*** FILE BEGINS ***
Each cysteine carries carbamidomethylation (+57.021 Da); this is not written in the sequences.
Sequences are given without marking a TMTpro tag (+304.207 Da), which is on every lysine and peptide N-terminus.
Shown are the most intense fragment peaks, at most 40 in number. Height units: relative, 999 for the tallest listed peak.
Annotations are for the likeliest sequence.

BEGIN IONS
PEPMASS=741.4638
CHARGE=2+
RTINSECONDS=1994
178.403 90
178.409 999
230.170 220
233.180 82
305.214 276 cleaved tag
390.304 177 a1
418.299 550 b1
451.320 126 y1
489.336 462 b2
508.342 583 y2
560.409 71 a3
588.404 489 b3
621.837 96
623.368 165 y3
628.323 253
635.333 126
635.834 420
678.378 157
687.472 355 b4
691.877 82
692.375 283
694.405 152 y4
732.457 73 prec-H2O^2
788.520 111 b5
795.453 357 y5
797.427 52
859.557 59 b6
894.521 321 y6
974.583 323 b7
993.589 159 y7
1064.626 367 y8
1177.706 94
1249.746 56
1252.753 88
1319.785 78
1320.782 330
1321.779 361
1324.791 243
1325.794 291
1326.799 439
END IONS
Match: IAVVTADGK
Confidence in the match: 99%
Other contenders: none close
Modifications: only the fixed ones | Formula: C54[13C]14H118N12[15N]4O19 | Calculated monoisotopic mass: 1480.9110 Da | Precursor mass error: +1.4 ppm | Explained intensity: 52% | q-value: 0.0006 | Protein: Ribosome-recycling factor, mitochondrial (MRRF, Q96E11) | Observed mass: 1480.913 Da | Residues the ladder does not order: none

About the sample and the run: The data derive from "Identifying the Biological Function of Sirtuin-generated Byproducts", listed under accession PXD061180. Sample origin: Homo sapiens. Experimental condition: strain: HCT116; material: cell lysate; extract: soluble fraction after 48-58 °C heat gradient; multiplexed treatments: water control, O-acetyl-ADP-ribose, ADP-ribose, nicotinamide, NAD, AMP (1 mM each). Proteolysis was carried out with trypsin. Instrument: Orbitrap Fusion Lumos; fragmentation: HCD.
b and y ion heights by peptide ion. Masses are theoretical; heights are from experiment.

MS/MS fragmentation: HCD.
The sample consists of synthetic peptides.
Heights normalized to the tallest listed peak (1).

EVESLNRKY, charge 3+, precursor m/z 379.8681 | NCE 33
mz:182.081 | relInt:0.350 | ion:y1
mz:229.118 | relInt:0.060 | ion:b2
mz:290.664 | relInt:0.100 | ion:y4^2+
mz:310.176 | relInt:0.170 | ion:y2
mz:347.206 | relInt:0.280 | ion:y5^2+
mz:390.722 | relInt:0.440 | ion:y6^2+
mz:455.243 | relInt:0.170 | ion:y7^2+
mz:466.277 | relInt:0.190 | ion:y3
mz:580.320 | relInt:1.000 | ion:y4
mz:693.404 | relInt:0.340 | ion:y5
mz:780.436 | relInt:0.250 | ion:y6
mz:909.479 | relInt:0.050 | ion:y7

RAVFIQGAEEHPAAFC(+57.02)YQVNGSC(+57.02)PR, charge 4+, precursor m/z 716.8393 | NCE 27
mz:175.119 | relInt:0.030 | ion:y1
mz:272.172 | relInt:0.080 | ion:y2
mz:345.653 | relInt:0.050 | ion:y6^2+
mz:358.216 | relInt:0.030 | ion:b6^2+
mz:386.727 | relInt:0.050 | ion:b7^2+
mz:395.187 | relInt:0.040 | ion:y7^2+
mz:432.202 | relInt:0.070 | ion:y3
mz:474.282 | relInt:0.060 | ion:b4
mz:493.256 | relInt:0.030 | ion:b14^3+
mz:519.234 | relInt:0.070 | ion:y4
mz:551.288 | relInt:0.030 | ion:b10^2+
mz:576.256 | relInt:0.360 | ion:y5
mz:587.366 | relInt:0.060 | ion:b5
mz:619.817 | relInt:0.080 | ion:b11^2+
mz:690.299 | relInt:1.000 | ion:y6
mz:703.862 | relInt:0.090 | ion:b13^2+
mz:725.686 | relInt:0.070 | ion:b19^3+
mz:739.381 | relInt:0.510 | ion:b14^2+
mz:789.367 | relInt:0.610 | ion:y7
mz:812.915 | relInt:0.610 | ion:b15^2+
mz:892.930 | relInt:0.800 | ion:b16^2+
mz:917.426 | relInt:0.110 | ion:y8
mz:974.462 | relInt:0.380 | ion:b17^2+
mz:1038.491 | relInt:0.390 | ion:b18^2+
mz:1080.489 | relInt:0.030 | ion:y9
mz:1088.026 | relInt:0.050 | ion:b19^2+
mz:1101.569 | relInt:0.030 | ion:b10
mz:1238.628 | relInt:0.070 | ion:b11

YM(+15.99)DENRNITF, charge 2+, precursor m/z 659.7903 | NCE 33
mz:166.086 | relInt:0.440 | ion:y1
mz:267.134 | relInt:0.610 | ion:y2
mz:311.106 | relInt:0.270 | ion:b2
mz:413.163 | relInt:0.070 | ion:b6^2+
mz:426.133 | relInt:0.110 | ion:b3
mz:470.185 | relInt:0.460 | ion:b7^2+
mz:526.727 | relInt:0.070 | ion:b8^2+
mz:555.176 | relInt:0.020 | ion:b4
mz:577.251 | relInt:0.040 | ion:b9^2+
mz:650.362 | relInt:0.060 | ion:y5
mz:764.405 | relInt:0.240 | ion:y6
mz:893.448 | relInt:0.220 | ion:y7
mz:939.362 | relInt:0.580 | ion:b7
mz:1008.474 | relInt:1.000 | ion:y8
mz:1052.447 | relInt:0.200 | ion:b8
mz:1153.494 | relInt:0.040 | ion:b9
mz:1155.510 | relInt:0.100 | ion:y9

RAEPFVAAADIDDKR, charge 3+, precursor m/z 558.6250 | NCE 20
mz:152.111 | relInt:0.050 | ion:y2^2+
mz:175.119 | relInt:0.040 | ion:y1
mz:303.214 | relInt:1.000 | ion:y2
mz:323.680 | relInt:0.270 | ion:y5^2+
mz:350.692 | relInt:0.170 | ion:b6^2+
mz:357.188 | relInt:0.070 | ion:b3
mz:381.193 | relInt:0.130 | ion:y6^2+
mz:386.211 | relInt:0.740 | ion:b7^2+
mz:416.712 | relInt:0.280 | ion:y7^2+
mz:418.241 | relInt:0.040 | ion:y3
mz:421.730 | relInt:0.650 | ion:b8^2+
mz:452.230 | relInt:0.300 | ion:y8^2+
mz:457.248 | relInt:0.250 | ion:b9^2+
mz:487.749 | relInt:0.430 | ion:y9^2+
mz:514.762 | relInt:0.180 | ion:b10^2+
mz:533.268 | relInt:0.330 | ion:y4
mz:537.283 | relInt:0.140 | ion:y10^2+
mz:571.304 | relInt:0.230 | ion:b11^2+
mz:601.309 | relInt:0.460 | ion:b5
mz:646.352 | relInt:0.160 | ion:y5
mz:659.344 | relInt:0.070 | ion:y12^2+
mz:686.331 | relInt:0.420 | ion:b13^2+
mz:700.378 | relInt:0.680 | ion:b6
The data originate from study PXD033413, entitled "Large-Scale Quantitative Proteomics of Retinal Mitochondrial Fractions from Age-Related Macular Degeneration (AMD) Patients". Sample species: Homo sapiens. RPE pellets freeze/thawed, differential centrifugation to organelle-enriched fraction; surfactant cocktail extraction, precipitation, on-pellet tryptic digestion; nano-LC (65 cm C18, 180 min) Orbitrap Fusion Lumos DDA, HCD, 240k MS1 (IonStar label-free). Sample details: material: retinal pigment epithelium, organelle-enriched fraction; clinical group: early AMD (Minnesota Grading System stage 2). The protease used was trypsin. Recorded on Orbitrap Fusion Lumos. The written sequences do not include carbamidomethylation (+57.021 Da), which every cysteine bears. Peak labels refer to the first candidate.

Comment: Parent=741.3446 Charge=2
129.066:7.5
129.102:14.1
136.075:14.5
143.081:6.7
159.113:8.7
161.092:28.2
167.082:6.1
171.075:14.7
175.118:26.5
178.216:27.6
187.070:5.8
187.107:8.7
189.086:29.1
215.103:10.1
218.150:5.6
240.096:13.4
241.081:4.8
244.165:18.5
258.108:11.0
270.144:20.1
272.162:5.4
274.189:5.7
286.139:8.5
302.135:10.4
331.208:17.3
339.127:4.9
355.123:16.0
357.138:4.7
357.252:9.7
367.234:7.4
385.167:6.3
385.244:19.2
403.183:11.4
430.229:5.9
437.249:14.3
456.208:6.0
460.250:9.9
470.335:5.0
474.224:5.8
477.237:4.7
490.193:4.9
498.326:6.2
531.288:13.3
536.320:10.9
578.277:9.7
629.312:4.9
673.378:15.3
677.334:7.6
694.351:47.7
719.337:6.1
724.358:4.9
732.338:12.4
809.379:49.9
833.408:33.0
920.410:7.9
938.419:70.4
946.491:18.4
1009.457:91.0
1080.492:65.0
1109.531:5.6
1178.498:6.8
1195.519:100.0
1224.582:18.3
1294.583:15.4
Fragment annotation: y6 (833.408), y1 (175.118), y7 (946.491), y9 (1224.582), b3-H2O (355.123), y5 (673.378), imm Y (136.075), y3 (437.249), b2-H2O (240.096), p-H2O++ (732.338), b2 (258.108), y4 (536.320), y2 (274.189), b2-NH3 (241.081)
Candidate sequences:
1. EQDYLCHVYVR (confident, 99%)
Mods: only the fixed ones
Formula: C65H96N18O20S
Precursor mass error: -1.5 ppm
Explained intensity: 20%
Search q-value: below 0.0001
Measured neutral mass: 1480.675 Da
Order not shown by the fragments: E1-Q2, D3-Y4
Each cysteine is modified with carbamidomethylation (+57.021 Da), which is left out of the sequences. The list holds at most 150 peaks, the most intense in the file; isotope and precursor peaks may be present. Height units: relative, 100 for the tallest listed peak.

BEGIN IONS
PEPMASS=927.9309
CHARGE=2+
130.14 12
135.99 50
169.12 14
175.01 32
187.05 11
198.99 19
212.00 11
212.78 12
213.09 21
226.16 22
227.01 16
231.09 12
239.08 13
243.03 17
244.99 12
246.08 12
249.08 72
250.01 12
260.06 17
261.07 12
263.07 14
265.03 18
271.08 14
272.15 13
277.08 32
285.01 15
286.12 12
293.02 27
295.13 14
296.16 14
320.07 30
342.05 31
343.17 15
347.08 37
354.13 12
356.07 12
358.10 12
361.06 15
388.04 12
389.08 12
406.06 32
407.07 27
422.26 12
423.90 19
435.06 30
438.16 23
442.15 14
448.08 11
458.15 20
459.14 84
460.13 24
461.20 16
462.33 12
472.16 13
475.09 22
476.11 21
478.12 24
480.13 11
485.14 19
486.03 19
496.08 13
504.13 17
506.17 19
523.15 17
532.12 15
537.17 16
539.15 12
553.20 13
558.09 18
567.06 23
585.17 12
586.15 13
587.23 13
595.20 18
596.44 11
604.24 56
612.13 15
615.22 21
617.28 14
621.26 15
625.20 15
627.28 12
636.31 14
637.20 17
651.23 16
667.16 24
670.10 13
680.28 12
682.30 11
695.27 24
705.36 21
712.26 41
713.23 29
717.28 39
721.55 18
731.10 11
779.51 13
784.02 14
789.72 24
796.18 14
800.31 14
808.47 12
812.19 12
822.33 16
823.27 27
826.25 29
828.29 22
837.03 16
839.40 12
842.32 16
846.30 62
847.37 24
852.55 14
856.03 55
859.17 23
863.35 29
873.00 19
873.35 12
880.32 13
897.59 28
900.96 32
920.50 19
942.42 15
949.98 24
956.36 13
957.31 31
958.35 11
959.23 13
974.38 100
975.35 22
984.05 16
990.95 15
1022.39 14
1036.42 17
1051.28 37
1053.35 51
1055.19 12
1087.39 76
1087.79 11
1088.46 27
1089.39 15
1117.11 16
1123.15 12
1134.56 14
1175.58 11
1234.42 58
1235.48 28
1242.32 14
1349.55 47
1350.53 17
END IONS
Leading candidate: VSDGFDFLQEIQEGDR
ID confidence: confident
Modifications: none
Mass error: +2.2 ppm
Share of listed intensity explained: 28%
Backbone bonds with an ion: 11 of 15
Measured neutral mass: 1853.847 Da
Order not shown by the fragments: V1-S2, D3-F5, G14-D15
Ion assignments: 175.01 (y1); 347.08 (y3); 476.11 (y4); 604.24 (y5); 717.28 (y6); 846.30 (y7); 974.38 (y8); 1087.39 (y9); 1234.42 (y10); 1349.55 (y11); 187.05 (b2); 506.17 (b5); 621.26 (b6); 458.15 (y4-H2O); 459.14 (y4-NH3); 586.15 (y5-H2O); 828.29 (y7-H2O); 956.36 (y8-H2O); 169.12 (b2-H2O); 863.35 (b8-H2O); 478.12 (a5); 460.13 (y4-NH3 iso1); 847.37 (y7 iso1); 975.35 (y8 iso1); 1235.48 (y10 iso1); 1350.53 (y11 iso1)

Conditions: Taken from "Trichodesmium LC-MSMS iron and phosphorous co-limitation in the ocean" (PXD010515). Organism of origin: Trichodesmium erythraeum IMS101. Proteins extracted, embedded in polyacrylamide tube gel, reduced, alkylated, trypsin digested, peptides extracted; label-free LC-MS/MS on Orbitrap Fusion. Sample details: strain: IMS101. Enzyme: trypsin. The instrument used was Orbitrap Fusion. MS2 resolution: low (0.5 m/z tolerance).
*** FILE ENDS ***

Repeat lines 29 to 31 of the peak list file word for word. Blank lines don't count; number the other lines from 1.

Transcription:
692.375 283
694.405 152 y4
732.457 73 prec-H2O^2